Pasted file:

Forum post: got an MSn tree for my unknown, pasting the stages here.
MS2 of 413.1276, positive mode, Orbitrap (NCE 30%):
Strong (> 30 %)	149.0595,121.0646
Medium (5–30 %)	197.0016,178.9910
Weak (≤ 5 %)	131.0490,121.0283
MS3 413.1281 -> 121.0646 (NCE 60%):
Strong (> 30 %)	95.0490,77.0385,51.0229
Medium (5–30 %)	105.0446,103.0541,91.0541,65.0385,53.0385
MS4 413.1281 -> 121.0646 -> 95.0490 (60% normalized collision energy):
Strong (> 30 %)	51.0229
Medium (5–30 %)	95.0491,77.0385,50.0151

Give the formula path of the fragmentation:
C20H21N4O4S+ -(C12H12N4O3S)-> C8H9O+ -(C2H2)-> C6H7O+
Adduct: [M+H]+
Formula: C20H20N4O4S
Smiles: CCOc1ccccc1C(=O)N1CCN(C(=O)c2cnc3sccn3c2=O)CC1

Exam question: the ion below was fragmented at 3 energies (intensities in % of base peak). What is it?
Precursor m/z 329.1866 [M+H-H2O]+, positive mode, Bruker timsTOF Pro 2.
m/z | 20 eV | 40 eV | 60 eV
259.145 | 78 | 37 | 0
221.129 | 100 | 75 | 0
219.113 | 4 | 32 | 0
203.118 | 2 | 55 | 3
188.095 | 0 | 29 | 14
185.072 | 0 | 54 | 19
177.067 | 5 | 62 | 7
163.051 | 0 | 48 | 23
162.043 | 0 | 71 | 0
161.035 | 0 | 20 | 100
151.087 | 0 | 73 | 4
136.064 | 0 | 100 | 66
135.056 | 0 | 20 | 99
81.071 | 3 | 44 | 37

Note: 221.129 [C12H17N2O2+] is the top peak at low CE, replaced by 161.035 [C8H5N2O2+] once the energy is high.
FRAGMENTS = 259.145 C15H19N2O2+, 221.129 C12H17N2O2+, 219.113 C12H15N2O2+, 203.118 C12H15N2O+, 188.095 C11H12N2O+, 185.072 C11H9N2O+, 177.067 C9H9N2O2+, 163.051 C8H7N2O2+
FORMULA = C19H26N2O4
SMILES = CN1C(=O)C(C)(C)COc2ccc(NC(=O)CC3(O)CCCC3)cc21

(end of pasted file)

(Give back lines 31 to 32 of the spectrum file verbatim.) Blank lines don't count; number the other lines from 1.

136.064 | 0 | 100 | 66
135.056 | 0 | 20 | 99